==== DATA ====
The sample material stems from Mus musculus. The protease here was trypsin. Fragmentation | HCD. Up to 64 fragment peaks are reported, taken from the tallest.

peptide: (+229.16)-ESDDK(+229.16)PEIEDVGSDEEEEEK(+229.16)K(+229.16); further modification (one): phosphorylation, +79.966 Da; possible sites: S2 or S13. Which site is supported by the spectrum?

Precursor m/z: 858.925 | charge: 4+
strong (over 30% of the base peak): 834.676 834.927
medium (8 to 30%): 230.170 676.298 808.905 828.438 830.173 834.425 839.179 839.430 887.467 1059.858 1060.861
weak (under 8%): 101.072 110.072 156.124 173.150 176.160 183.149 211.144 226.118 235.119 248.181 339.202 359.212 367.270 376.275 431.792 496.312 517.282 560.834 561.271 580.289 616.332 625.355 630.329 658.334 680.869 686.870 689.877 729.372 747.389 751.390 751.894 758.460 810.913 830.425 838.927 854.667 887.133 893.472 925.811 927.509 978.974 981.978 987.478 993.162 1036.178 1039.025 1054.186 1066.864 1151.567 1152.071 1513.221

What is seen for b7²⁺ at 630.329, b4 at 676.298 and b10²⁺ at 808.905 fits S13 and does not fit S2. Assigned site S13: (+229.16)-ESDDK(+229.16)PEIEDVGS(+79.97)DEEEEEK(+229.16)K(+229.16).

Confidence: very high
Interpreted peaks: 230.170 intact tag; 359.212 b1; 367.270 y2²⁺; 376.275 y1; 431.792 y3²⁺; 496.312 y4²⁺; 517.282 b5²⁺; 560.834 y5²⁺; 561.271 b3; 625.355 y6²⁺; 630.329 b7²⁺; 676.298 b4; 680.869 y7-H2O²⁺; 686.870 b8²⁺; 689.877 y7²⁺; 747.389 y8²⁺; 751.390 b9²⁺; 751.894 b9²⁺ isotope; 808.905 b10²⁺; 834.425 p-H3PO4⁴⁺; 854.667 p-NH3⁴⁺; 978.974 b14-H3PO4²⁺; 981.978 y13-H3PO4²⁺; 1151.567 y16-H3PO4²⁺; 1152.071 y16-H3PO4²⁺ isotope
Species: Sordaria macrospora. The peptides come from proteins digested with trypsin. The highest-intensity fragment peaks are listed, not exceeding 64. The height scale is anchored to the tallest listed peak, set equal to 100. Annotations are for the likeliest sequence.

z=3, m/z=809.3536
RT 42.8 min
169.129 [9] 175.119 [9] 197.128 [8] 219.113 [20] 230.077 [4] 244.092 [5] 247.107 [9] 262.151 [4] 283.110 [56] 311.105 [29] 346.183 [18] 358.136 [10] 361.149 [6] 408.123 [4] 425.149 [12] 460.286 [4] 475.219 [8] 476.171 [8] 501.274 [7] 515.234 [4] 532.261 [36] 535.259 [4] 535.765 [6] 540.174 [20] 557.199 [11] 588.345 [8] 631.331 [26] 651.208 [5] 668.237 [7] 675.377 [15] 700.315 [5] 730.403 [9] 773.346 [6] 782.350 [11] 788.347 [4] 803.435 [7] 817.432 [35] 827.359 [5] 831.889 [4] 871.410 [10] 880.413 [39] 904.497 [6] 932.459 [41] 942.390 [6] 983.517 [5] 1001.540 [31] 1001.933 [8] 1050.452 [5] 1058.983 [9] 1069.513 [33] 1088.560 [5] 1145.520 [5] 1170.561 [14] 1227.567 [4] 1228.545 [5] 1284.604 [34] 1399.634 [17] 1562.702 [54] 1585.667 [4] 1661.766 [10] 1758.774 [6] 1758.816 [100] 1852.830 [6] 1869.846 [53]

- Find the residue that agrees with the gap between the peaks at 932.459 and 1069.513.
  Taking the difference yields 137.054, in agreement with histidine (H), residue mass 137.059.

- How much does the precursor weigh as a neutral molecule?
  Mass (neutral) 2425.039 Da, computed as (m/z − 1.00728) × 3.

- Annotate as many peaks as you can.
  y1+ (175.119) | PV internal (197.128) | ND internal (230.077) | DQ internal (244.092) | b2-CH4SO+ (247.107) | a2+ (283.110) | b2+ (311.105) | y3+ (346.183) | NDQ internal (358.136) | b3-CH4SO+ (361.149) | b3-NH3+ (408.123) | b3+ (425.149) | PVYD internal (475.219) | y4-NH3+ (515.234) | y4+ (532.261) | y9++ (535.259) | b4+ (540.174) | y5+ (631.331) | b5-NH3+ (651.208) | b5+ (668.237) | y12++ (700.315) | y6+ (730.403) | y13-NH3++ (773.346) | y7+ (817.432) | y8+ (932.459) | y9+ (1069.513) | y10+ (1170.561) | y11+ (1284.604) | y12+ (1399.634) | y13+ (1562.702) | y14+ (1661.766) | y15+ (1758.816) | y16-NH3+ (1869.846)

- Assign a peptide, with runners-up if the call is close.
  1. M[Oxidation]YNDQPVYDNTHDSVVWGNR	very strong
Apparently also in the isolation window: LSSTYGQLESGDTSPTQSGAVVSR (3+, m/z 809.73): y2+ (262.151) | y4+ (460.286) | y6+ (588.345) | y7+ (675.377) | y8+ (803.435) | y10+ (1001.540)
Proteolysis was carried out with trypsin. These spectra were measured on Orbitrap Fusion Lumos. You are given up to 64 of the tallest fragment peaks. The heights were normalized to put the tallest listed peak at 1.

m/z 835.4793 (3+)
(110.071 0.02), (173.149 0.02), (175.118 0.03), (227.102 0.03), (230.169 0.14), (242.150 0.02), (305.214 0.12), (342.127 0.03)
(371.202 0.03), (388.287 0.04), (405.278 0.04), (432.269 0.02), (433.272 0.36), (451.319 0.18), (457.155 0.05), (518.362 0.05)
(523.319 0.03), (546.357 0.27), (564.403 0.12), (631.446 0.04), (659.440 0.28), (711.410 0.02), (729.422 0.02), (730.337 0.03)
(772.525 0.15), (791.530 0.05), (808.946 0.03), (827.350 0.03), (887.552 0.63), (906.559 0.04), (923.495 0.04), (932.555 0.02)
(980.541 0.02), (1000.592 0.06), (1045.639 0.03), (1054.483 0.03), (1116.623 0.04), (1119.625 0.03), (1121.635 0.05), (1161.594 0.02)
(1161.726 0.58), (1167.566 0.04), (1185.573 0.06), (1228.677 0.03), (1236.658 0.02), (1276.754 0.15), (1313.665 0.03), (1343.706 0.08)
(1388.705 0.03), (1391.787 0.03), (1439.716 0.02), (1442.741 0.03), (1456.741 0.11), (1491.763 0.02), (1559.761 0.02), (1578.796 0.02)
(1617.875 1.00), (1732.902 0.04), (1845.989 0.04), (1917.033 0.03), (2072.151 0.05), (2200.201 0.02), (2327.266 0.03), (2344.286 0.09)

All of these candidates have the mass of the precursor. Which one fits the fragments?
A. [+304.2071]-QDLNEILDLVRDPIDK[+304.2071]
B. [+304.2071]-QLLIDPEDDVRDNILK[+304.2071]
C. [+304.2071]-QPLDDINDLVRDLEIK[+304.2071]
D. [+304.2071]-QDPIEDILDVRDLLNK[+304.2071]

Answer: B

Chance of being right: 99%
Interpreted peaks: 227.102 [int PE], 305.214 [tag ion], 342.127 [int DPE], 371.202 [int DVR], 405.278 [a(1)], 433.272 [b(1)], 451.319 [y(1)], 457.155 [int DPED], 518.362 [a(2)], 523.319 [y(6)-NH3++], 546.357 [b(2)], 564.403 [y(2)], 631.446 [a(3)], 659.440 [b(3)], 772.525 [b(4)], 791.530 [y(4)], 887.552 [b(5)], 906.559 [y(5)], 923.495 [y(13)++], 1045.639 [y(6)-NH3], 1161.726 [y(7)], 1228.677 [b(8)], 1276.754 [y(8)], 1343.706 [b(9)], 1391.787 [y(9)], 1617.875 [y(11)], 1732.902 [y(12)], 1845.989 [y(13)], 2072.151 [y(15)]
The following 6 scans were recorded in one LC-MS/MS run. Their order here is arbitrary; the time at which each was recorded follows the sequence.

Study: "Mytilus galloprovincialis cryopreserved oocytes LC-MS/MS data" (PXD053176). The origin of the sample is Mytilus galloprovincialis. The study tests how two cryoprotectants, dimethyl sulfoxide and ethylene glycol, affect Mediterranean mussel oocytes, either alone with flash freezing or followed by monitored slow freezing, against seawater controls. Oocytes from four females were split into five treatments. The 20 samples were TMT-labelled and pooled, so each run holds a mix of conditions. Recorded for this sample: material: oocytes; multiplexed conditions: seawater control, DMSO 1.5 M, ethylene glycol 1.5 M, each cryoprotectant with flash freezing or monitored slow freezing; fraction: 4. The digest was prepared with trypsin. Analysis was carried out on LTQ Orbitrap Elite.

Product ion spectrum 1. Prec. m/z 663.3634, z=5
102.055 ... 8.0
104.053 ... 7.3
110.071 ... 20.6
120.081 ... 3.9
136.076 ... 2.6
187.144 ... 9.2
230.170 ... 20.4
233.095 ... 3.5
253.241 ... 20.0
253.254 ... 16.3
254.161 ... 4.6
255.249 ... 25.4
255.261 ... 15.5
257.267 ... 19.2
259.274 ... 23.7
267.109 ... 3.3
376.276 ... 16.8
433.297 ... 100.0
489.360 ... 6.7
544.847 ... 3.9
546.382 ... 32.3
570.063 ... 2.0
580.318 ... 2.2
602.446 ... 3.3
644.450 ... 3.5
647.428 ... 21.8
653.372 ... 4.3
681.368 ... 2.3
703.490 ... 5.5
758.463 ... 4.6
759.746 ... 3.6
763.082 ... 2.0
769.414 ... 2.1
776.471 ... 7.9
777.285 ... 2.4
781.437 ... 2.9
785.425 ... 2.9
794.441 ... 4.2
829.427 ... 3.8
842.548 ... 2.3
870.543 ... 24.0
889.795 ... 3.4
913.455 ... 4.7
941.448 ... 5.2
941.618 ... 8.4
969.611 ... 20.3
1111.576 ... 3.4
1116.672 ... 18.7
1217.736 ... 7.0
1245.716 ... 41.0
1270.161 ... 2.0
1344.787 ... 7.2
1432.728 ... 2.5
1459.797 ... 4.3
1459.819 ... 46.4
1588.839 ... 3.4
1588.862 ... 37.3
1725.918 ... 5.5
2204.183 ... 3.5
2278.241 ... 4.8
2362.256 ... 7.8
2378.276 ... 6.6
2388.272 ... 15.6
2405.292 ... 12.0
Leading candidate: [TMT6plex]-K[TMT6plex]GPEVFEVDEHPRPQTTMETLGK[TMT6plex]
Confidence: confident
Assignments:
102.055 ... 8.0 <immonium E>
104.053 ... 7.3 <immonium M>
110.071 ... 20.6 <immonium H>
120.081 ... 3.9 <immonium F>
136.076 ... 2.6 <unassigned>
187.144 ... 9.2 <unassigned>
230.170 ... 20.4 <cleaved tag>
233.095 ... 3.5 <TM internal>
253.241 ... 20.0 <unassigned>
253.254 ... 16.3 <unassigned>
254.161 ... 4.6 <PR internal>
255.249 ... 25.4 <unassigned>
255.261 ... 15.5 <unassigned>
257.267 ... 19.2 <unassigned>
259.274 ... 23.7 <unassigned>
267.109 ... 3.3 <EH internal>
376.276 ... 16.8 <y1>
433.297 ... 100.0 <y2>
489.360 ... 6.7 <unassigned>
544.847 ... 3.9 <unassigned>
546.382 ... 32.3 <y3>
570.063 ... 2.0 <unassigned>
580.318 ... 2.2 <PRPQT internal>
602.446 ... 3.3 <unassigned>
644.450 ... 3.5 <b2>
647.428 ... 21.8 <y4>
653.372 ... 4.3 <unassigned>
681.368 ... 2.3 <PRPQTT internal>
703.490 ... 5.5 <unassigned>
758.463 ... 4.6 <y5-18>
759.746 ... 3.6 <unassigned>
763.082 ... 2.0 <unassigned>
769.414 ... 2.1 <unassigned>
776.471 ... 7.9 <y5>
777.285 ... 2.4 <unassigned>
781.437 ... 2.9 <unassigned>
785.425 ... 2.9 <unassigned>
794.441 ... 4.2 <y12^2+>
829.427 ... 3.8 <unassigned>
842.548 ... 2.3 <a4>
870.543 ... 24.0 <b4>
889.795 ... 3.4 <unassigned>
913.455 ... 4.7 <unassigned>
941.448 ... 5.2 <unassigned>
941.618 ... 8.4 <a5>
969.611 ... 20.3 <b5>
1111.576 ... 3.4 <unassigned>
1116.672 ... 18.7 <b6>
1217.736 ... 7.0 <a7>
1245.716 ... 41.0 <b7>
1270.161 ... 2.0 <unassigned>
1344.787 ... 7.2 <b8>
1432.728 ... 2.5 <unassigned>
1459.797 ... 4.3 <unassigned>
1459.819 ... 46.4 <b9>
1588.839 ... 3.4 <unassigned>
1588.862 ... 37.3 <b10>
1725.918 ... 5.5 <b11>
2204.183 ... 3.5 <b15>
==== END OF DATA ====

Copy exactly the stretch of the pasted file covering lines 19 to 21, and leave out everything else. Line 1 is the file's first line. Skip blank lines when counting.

  y1+ (175.119) | PV internal (197.128) | ND internal (230.077) | DQ internal (244.092) | b2-CH4SO+ (247.107) | a2+ (283.110) | b2+ (311.105) | y3+ (346.183) | NDQ internal (358.136) | b3-CH4SO+ (361.149) | b3-NH3+ (408.123) | b3+ (425.149) | PVYD internal (475.219) | y4-NH3+ (515.234) | y4+ (532.261) | y9++ (535.259) | b4+ (540.174) | y5+ (631.331) | b5-NH3+ (651.208) | b5+ (668.237) | y12++ (700.315) | y6+ (730.403) | y13-NH3++ (773.346) | y7+ (817.432) | y8+ (932.459) | y9+ (1069.513) | y10+ (1170.561) | y11+ (1284.604) | y12+ (1399.634) | y13+ (1562.702) | y14+ (1661.766) | y15+ (1758.816) | y16-NH3+ (1869.846)

- Assign a peptide, with runners-up if the call is close.
  1. M[Oxidation]YNDQPVYDNTHDSVVWGNR	very strong